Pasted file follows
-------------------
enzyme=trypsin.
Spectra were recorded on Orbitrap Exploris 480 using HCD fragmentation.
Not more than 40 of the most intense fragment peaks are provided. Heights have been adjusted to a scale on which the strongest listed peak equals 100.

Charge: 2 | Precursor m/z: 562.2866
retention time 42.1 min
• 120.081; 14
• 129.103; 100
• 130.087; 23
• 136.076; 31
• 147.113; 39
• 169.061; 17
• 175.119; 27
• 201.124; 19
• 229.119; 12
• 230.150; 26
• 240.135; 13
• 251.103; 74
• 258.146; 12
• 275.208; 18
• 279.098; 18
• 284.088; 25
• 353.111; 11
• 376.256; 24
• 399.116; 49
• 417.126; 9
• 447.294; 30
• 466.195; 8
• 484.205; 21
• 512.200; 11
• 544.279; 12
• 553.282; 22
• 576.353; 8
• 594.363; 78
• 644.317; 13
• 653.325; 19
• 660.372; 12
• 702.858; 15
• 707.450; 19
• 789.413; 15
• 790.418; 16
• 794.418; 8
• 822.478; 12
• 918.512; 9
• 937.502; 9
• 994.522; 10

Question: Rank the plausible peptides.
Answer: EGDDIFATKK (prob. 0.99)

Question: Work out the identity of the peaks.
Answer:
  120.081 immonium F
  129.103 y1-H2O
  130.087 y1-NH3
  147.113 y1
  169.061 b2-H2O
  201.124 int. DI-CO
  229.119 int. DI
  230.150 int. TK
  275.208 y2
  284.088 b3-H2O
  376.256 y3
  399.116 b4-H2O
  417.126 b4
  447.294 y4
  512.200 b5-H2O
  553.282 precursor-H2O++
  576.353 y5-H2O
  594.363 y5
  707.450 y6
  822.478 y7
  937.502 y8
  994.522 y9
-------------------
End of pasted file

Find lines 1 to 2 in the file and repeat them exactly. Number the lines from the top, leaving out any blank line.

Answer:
enzyme=trypsin.
Spectra were recorded on Orbitrap Exploris 480 using HCD fragmentation.